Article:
Everything Is Broken

This is a past event

100 people went

Every 1st Wednesday of the month until September 3, 2019

Facebook - Arbor Blocks East

300 8th Ave N · Seattle, WA

How to find us

Please bring a government-issued photo ID to check in with security. When you arrive at 300 8th Ave N, enter the building (Arbor Blocks 300), check in at the security desk, and a host will bring you over to the meetup.

Location image of event venue

Details

The August meetup will be held at Facebook's new Seattle location on 300 8th Street in Seattle. Please bring a government-issued photo ID to check in with security. When you arrive at 300 8th Ave N, enter the building (Arbor Blocks 300), check in at the security desk, and a host will bring you over to the meetup. Looking forward to getting everyone back together after the holiday break!

Speakers for the evening:

Danyel Fisher, Honeycomb.io -- "EVERYTHING IS BROKEN -- but how broken is it?"

When do you drop everything to fix an error, and when can you leave it for tomorrow? This can be not just a technical question, but one that crosses from engineering priorities, through the C-level suite, and through marketing. The idea of keeping a “reliable” system can be a point of negotiation and contention. Any service has a series of small continuous hiccups and alerts — how do we keep that from turning into burnout?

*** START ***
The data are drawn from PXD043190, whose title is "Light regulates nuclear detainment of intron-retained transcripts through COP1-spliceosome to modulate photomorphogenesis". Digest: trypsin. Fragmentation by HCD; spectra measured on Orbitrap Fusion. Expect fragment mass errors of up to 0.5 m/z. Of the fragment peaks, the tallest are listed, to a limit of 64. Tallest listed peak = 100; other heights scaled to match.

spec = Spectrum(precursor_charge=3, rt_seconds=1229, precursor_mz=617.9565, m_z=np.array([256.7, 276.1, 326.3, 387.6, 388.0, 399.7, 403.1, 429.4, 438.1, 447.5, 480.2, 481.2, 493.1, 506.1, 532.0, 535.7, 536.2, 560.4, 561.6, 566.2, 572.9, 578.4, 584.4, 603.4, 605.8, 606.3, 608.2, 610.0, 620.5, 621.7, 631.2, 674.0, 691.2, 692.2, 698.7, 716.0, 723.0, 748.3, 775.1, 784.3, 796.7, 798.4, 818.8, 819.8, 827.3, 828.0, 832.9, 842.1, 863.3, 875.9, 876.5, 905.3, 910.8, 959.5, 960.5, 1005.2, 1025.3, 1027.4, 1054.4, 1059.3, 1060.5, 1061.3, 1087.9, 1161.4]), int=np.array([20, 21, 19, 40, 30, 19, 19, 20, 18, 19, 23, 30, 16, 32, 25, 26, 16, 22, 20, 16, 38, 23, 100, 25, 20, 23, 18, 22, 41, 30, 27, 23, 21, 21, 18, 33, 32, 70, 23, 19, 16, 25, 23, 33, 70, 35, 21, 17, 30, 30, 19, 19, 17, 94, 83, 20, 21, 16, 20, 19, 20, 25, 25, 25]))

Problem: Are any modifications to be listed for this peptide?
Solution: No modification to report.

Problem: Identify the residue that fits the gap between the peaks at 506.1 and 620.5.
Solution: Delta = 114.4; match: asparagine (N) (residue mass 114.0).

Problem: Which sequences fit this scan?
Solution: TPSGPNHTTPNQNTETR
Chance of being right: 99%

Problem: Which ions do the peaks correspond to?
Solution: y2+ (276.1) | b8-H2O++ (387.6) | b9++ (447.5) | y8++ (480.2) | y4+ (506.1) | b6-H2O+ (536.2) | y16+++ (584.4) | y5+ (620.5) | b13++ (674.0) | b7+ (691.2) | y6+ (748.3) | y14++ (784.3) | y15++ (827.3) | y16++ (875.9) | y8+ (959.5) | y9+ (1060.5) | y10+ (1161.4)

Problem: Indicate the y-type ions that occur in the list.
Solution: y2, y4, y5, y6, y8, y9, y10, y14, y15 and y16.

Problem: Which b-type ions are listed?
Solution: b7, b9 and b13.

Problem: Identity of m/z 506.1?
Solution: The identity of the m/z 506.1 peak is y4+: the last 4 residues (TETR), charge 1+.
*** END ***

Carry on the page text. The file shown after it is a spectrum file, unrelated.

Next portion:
In mid-July, Honeycomb had twelve minutes of outage for our data ingest process. Is that a lot, or a little? Our incident review showed no less than five independent contributing causes that led up to that moment. Does that mean that we were doing great — or that everything was terrible? A Service Level Objective is meant to help describe how bad things are allowed to be. In this talk, we’ll discuss how establishing a Service Level Objective can provide a way to prioritize errors, and let you sleep better through the night.

Ravi Lachhman, Harness -- "Human no, machine yes – Using ML in Continuous Delivery to Give the Power to the Developer"

The usual method of delivering software into production consists of developers creating the artifact, then handing it off to a team of DevOps engineers who sweat bullets as they write scripts and carefully deploy code into production. This method is time-consuming, error-prone, and is no longer suitable for the accelerated pace of business.

In this talk, Harness discusses the need to combine the practice of Continuous Delivery with Machine Learning to give power directly to the developer team -- including actually how to do it.

We will discuss:

- How to create a failure strategy around product deployments, giving the business confidence that "push-button deployments" will not result in performance problems
- How both response times and custom events can be teased out of existing monitoring and logging tools using the correct algorithms
- How to create a dashboard that gives engineering leaders visibility into every deployment

*** Interested in hosting or speaking at a future meetup? Reach out to the organizers!